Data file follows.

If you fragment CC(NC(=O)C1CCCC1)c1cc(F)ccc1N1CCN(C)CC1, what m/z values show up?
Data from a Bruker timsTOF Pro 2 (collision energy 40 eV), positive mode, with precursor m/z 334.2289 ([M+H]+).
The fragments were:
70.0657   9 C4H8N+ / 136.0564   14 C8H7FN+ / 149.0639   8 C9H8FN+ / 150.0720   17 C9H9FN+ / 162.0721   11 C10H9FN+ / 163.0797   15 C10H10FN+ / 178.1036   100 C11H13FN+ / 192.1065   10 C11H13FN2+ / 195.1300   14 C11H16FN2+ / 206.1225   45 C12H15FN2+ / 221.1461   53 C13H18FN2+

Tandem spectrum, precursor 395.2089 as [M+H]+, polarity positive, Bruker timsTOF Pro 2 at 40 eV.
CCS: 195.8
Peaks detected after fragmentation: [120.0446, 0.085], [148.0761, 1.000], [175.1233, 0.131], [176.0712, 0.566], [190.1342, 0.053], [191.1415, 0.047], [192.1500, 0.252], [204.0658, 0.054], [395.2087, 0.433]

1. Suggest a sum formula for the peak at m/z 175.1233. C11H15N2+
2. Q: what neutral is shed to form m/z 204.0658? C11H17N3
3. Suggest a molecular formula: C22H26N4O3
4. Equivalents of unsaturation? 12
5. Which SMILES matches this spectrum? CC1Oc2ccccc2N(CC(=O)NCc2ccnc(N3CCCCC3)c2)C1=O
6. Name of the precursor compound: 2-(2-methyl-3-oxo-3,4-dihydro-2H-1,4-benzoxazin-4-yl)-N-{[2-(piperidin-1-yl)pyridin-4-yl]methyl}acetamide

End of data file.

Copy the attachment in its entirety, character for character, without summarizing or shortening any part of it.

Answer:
If you fragment CC(NC(=O)C1CCCC1)c1cc(F)ccc1N1CCN(C)CC1, what m/z values show up?
Data from a Bruker timsTOF Pro 2 (collision energy 40 eV), positive mode, with precursor m/z 334.2289 ([M+H]+).
The fragments were:
70.0657   9 C4H8N+ / 136.0564   14 C8H7FN+ / 149.0639   8 C9H8FN+ / 150.0720   17 C9H9FN+ / 162.0721   11 C10H9FN+ / 163.0797   15 C10H10FN+ / 178.1036   100 C11H13FN+ / 192.1065   10 C11H13FN2+ / 195.1300   14 C11H16FN2+ / 206.1225   45 C12H15FN2+ / 221.1461   53 C13H18FN2+

Tandem spectrum, precursor 395.2089 as [M+H]+, polarity positive, Bruker timsTOF Pro 2 at 40 eV.
CCS: 195.8
Peaks detected after fragmentation: [120.0446, 0.085], [148.0761, 1.000], [175.1233, 0.131], [176.0712, 0.566], [190.1342, 0.053], [191.1415, 0.047], [192.1500, 0.252], [204.0658, 0.054], [395.2087, 0.433]

1. Suggest a sum formula for the peak at m/z 175.1233. C11H15N2+
2. Q: what neutral is shed to form m/z 204.0658? C11H17N3
3. Suggest a molecular formula: C22H26N4O3
4. Equivalents of unsaturation? 12
5. Which SMILES matches this spectrum? CC1Oc2ccccc2N(CC(=O)NCc2ccnc(N3CCCCC3)c2)C1=O
6. Name of the precursor compound: 2-(2-methyl-3-oxo-3,4-dihydro-2H-1,4-benzoxazin-4-yl)-N-{[2-(piperidin-1-yl)pyridin-4-yl]methyl}acetamide